BELLEVUE, Wash. — Treasure hunting is inherently risky and those who invest often don’t see a return.
Bellevue resident Ken Harbeston knows the risk, and for 30 years, he has been trying to reap the rewards.
In 1981, Harbeston and a group of investors spent $12 million to rent a deep water submarine.
They were searching for the holy grail of shipwrecks, the San Jose.
The San Jose sank in a battle off the coast of Cartagena, Colombia, in 1708.
It was filled with gold and silver that could be worth up to $17 billion today.
While searching the ocean floor, Harbeston found the ship.
"There were wood piles and an iron cannon," said Harbeston.
SPAIN: Secretary of State for Culture, Jose Maria Lassalle, was since Saturday in Cuba on an official visit, where he learned of the discovery of the ship San Jose. After a day of situation analysis, Lassalle said that since the Executive Mariano Rajoy addressed prudently fact, given the special relationship with Colombia Spain. But the triumphalism shown yesterday by President Juan Manuel Santos has made since Culture see with concern the implementation of Colombian law of 2013 for the protection of underwater heritage. It is a rule that Lassalle had previously had occasion to discuss the news at some point -a eyes of Spain, "worrying" - with the Colombian Minister of Culture, Mariana Garces.
Colombian President Juan Manual Santos hailed on Saturday the discovery of a Spanish galleon that went down off the coast of the South American nation more than 300 years ago with what might be the world's largest sunken treasure.
"Great news: We have found Galleon San Jose!".
The San Jose was carrying gold, silver, gems and jewelry collected in the South American colonies to be shipped to Spain's king to help finance his war of succession against the British when it was sunk in June 1708.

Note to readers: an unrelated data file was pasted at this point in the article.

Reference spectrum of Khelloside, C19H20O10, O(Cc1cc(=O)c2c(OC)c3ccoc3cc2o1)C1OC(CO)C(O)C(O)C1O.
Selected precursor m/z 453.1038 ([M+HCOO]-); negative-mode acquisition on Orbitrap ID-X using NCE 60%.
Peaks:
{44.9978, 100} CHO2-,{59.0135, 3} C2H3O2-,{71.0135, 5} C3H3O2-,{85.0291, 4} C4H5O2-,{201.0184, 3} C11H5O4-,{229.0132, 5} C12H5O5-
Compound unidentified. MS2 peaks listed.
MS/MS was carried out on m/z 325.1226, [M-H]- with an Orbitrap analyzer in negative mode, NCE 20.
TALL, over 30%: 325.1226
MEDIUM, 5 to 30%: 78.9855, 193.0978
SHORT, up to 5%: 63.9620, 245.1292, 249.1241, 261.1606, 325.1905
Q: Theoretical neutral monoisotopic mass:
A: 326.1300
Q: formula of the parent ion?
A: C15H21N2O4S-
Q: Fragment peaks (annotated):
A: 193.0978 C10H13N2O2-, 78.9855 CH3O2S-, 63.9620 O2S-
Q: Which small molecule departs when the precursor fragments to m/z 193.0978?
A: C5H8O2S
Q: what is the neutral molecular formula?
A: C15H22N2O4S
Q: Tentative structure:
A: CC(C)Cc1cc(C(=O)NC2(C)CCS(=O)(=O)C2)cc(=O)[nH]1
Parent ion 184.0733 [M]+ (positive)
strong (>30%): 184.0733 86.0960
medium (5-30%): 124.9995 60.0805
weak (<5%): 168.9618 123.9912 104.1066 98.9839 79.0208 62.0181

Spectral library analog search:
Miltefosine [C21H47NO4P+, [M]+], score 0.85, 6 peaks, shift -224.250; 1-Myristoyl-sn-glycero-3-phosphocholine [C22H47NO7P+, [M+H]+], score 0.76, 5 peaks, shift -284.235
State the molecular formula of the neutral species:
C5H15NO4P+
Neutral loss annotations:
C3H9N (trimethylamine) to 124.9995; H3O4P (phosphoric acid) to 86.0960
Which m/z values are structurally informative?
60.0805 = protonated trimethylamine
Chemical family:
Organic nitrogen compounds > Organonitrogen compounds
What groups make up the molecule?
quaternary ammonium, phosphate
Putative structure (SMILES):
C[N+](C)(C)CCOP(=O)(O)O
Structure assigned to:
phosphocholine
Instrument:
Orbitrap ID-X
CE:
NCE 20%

The company and the government agreed to split any proceeds, but the government later said all treasure would belong to Colombia, a view that was backed by a United States court in 2011. SSA said in 1981 it had located the area in which the ship sank.
A hoard of 90 Roman coins seized by police in a south Shropshire man’s bedroom have been declared treasure trove – meaning they are now the property of the crown.
The silver coins – 87 complete and three broken, some still with soil stuck to them – are believed to date back as early as 71 AD.
They were seized by police from the bedroom of Brady Marston, of Station Crescent, Craven Arms.
The 24-year-old told the hearing that the coins had been left to him by his late grandfather.
By Nick Squires, Rome
Italian scientists have identified five sites where they believe a 1,600-year-old hoard of Roman gold and treasure worth more than £700 million was buried, in what they described as a “real-life Indiana Jones hunt”.
Geologists will use drones, ground-penetrating radar, infra-red technology and electromagnetic instruments to try to find the tomb of King Alaric, a Visigoth chieftain who is said to have been buried alongside the loot in 410 AD in or around the town of Cosenza in southern Italy.
According to contemporary historical accounts, he was buried in a stone tomb after a local river was temporarily diverted and then returned to its natural course in order to protect the site from grave robbers.